#### Immediate family (5 people)

{{ group_of_5 }} ({{ odds_are_like_5 }})

#### Close friends (15)

{{ group_of_15 }} ({{ odds_are_like_15 }})

#### Friends (50)

{{ group_of_50 }} ({{ odds_are_like_50 }})

#### Acquaintances (150)

{{ group_of_150 }} ({{ odds_are_like_150 }})

#### People you know (500)

{{ group_of_500 }} ({{ odds_are_like_500 }})

#### Meet during your lifetime (80,000)

{{ group_of_80000 }} ({{ odds_are_like_80000 }})

"Dunbar" numbers are based on the theories and research of Robin Dunber, who was attempting to show that humans have hardwired limits on the numbers of people that they can know and with whom they can have effective relationships. While this is far from settled science, and there are many great arguments against his work, it's instructive to use as a framework here. I am using Dunbar-derivative group sizes for the different odds, and assigning a plain language description to each purely to help with fast comprehension by most people. It's not intended to be scientifically accurate, but a fun and interesting point of conversation.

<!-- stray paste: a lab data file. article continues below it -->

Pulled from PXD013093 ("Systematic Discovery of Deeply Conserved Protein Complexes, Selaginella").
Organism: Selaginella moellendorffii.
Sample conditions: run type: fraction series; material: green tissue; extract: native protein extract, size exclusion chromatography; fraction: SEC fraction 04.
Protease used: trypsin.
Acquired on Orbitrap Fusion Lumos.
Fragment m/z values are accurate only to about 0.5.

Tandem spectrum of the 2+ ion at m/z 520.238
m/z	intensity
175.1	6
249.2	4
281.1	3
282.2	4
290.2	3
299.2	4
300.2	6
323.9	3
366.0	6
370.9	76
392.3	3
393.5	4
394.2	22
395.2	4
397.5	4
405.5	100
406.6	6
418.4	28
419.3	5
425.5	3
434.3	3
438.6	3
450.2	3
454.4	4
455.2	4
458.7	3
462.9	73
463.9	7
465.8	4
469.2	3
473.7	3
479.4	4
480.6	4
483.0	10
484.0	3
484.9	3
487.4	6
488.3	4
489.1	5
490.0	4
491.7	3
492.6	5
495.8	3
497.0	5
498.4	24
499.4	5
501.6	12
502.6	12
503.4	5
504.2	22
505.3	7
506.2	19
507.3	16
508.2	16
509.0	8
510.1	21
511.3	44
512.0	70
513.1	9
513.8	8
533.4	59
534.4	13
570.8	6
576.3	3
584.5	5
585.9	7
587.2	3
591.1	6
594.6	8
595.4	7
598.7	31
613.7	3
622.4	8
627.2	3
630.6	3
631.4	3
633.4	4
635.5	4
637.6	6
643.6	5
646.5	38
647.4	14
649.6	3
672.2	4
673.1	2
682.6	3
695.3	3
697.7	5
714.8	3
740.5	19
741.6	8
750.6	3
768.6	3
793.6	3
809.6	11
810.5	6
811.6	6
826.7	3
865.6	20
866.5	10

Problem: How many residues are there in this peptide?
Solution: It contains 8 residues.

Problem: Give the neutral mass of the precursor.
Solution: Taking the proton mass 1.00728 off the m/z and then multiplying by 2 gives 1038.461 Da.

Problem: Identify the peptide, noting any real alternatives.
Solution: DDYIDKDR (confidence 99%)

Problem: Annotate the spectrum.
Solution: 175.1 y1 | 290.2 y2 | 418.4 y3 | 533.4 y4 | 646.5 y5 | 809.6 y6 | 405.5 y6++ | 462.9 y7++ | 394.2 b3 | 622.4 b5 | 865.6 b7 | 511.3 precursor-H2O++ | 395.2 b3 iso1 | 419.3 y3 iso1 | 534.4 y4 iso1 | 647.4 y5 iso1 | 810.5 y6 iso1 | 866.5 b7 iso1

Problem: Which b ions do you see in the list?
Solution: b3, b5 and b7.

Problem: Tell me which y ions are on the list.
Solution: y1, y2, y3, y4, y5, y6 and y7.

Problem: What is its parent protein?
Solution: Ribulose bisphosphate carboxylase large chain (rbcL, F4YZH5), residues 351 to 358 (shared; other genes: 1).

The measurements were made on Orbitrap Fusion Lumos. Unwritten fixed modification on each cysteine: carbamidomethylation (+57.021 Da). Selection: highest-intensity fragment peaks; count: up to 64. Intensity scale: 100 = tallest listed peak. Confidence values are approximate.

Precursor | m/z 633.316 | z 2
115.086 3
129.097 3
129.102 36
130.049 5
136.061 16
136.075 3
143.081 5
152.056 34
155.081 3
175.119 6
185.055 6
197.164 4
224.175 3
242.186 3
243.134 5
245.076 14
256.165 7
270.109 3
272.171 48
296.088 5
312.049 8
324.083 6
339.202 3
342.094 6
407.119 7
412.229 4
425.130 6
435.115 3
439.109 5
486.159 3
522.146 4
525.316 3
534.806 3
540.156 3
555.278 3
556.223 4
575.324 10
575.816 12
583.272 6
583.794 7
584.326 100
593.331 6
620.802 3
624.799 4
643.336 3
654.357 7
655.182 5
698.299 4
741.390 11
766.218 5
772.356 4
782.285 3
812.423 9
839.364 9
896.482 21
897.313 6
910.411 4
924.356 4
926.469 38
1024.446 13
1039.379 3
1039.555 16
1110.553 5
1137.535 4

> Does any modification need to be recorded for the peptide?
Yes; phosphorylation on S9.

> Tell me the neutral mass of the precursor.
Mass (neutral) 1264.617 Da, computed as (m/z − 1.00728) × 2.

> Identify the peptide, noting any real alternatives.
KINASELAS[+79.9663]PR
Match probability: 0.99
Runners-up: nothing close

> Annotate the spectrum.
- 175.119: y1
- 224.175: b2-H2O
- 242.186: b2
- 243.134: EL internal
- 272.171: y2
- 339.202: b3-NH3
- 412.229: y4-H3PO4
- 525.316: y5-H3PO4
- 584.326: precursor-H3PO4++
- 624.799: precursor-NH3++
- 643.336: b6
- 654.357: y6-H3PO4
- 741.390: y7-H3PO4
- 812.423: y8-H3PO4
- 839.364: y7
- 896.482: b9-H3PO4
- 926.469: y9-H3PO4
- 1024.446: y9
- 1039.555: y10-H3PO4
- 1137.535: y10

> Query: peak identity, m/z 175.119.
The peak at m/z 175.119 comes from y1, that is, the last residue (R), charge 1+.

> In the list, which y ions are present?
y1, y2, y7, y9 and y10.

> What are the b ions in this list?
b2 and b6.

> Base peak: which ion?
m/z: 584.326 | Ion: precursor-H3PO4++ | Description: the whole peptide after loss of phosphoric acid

The odds are based on a uniform distribution of people into all of the stated groups, and we know that doesn't happen. It's reasonable to assume that people tend to cluster on an IQ basis somewhat for peer groups. Also, IQ is highly heritable (0.75-0.80) once humans have reached adulthood, so the "family" grouping isn't subject to a uniform distribution either. But once again, this is just supposed to be fun!